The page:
Ten years since the original story of the global financial crisis began, Brian Cantwell examines the crash and the lay of the land in the leasing market since 2007
A BNP Paribas press release in 2007 about the closure of its property funds over its inability to value the investments within began a wave of fear and paranoia that saw banks stop lending to each other.
Then Lehman’s collapsed in 2008 as a result of its investments, and the nationalisation of banks by governments across Europe followed. In the eurozone, several member nations including Ireland, Portugal and Greece saw their economies collapse, requiring bailouts from the European Central Bank (ECB), dictated by the strongest economy in Germany.
In the leasing market, indirect effects included the departure of major lessors from national markets, and a change in fortunes for parent banks of leasing companies, including UniCredit, Raiffeisen, KBC, RBS and ING.
Crisis and opportunity
After ING left the UK market in 2012, it left a vacuum of business, estimated at around £1bn (€1.33bn).
That vacuum was absorbed by the UK’s other bank-backed players and asset finance firms. It was also part of the inspiration for the new wave of so-called challenger banks to set up in the UK market.
Additionally, foreign investment flowed into the UK and backed new leasing businesses, which have grown as a result of the global liquidity and investment wave.
The Finance & Leasing Association (FLA) figures have reported year-on-year growth for the last six years.
Last year the association said the industry had surpassed the lending levels achieved before the 2008-2009 crash.
Growth and bad practice
Some of the tactics that have been engaged in order to win business or market share might not be in the industry’s best interests, as I wrote at the start of 2016.
Rumours abound about ‘gazumping’ contracts, where panel brokers have arranged leases through a funder, and have then been undercut by up to half their deal value by a second funder, to swing the broker and the client at the 11th hour.
Pricing business in order to win it over competition is a risky practice – engaged in because players are trying to win market share. Yet selling super-cheap leases at unfeasibly low prices does not give businesses the margins of support they need to survive should there be a change in the economy and default rates start to rise among lessees.
In June of 2016, listed asset finance lender Shawbrook Bank disclosed that it charged itself £9m (£10.82m) after it discovered “irregularities” in leases underwritten between 2013 and 2015.
A spokesman for Shawbrook could not say whether the leases – with a total value of £14.7m and written from one office in the UK – were from direct business or from an introducer, but confirmed that they “did not meet the business’s strict lending criteria”.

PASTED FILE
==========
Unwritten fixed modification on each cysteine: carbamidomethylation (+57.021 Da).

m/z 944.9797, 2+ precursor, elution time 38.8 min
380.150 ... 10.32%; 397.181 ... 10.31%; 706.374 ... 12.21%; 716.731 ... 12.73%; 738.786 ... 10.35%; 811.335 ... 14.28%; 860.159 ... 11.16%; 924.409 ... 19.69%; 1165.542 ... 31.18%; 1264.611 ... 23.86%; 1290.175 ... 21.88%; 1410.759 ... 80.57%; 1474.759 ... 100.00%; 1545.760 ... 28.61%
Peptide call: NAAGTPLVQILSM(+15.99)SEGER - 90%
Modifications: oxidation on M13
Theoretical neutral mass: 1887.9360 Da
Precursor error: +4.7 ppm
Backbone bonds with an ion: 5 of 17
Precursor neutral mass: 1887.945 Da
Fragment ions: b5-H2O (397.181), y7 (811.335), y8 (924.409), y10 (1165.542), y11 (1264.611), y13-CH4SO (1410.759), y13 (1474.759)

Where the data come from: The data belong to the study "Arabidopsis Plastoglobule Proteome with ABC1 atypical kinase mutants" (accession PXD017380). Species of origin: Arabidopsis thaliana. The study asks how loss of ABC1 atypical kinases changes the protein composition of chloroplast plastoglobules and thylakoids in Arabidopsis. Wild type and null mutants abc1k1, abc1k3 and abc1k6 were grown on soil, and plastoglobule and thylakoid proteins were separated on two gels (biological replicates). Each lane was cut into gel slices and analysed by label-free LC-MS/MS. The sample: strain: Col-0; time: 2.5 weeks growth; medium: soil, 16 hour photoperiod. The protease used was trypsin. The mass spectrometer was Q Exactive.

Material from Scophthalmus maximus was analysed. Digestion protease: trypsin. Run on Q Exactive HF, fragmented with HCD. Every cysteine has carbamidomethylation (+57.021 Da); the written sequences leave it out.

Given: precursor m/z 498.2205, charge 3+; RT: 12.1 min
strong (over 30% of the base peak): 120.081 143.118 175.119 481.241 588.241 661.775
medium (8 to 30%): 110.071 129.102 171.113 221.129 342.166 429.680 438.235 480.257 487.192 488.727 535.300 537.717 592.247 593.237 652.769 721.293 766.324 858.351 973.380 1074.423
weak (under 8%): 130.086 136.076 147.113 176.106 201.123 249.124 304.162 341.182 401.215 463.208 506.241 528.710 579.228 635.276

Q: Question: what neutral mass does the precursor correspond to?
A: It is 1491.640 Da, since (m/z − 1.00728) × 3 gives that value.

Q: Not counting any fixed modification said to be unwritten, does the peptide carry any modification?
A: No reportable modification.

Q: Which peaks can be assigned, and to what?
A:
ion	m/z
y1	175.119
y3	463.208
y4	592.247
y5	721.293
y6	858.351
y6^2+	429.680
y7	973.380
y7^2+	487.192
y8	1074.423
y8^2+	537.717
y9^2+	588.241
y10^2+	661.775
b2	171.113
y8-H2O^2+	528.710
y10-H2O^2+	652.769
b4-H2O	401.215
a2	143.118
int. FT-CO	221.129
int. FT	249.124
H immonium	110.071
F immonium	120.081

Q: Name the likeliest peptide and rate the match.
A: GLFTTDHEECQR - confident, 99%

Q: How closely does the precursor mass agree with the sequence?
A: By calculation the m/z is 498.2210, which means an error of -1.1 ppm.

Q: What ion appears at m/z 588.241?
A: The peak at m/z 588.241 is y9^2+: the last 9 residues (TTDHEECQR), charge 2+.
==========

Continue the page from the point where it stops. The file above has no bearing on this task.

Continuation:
At the same time, its chief financial officer Tim Wood resigned.
It is hard to say whether the ‘goldrush’ period of SME alternative lending and challenger bank growth of 2013-2014 in the UK caused this lax underwriting, but exponential growth can push business confidence over the boundary into arrogance.
And that would be forgetting the lessons learned from the events of 2007 that the taxpayer had to foot.
Brexit: history repeats
Last year in July there was intense volatility after the Brexit vote that caused Standard Life, Aviva and M&G Investments to suspend dealing in UK real estate funds.
At the time the three companies attributed the decision to a massive increase in investor redemptions because of high levels of uncertainty in UK commercial property since the referendum on June 23 2016.
With the volatility of global equity markets, most notably in February of 2016, factored in, SMEs have to be careful.
Lessors may be insulated from the effects of a global slowdown, as the securitised nature of asset based lending or asset finance means low defaults, but also the chance of recovering the asset in the case of default.
However, global correction in the value of equities – a global slowdown should China’s economy crash, or a higher-than-expected rise in the base interest rate by the Bank of England – could cause serious problems for leases that are not priced responsibly. As quickly as we see the number of market entrants rise, we could see the total number of businesses fall.
The answer, as we have been developing, is not a race downwards in pricing, but in a race to develop services that are useful to the client as a value add-on. You can see Leasing Life’s look at managed service contracts in August’s magazine.
Additionally, in March 2013, Leasing Life reported the sentiments that the former credit-crunch chancellor Alistair Darling made at the FLA dinner: “There is a substantial chance there will be a car crash in two years’ time,” he told the crowd that evening.
“Do not underestimate the difficulties you will face. It will be a long and tortuous process.”
These sentiments he echoed on BBC Radio 4 on 9 August: “The lesson from 10 years ago is that something that can start as apparently a small ripple in the water can become mountainous seas very quickly,” he told the Today programme.
“When interest rates go up – and they will go up, if not this year then certainly next year – and suddenly people find they are going to be paying more in their monthly payments, that is when you need to watch out.”